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UBC Theses and Dissertations

Susceptibility to smoking among Chinese-Canadian non-smoking adolescents Chen, Weihong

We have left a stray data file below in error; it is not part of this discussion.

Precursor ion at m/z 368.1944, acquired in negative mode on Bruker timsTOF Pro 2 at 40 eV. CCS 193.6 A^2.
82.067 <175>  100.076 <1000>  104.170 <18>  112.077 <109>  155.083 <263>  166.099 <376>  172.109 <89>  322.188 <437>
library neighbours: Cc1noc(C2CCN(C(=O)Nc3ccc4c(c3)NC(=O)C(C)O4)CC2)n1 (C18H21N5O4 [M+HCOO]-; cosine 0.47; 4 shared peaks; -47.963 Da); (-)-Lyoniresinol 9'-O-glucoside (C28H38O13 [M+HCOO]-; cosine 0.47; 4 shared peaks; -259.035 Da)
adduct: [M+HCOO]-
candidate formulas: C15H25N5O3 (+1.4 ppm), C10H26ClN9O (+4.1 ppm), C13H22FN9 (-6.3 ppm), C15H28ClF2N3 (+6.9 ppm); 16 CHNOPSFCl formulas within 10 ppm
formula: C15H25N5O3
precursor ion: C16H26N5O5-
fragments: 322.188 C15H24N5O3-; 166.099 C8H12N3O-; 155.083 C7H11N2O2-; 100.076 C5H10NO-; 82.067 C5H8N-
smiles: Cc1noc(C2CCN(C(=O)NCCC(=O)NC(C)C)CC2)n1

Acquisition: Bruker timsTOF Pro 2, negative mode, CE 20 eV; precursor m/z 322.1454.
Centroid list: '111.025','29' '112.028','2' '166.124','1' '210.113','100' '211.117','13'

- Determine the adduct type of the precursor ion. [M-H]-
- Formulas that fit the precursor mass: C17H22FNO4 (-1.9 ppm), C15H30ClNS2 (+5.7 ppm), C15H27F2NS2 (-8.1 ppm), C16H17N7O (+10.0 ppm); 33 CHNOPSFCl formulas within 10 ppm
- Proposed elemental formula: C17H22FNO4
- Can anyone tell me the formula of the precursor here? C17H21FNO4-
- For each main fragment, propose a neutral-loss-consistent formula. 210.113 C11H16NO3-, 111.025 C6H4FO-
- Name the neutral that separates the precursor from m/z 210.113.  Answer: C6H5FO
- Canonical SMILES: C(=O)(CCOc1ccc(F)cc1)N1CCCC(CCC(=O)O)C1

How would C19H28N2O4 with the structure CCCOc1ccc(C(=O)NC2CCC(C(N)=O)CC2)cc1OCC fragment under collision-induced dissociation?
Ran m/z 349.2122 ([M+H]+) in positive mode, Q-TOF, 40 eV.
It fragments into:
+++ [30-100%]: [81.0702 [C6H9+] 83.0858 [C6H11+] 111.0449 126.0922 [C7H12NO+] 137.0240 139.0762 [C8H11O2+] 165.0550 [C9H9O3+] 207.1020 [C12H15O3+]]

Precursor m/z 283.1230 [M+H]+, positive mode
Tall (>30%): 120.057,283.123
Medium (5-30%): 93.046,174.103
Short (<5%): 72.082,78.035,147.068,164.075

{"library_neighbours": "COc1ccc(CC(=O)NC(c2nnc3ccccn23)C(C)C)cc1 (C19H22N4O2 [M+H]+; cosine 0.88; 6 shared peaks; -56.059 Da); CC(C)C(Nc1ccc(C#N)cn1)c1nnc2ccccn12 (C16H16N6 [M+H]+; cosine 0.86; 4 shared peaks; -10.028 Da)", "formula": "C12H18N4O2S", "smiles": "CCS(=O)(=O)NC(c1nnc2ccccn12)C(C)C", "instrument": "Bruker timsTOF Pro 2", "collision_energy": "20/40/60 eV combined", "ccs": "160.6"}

Susceptibility to smoking has been widely measured in an effort to detect those teens who lack of a firm commitment to not smoke. This measure, however, has not been applied to Chinese-Canadian adolescents. The overall goal of this study was to understand susceptibility to smoking among Chinese-Canadian non-smoking teens. The dissertation includes three papers, each of which has addressed one of the three primary aims of this study. The first paper aims to document the prevalence of susceptibility to smoking among a sample of non-smoking teens in British Columbia, Canada, and to examine the factors that explain the variation in susceptibility to smoking. I employed a quantitative secondary analysis of data from the BC Youth Survey of Smoking and Health. More than one quarter of the respondents were found to be susceptible. The Chinese-Canadian adolescents appeared to have a similar rate of susceptibility to smoking as their White/Caucasian counterparts, even though the smoking prevalence was lower among Chinese-Canadian group than in White/Caucasian group. In the second paper, I explored non-smoking Chinese-Canadian adolescents’ views about the protective factors and the risk factors that might lead them to be susceptible to smoking. In this paper I report an analysis of four qualitative focus groups which included 24 Chinese-Canadian participants. Negative attitudes toward smoking, befriending non-smoking teens, being peer pressured not to smoke and a collectivist cultural perspective were identified as protectors that helped Chinese Canadian teens remain tobacco free in their adolescence. The teens argued that authoritarian parenting had both positive and negative effects on Chinese teens’ susceptibility to smoking. These findings enhanced our understanding of the role that an ethnic group’s culture might play in adolescent smoking. In the third paper, I use Chinese-Canadian teens’ perspectives to reconsider the operationalization of the measure of susceptibility to smoking. Avoiding absolute answers was viewed by the participants as a unique cultural style among Chinese-Canadian teens. They also commented on the ambiguity of using the term “smoking” in the smoking susceptibility measure. Further research is needed to gain a better understanding of the operationalization of the measure in this cultural group.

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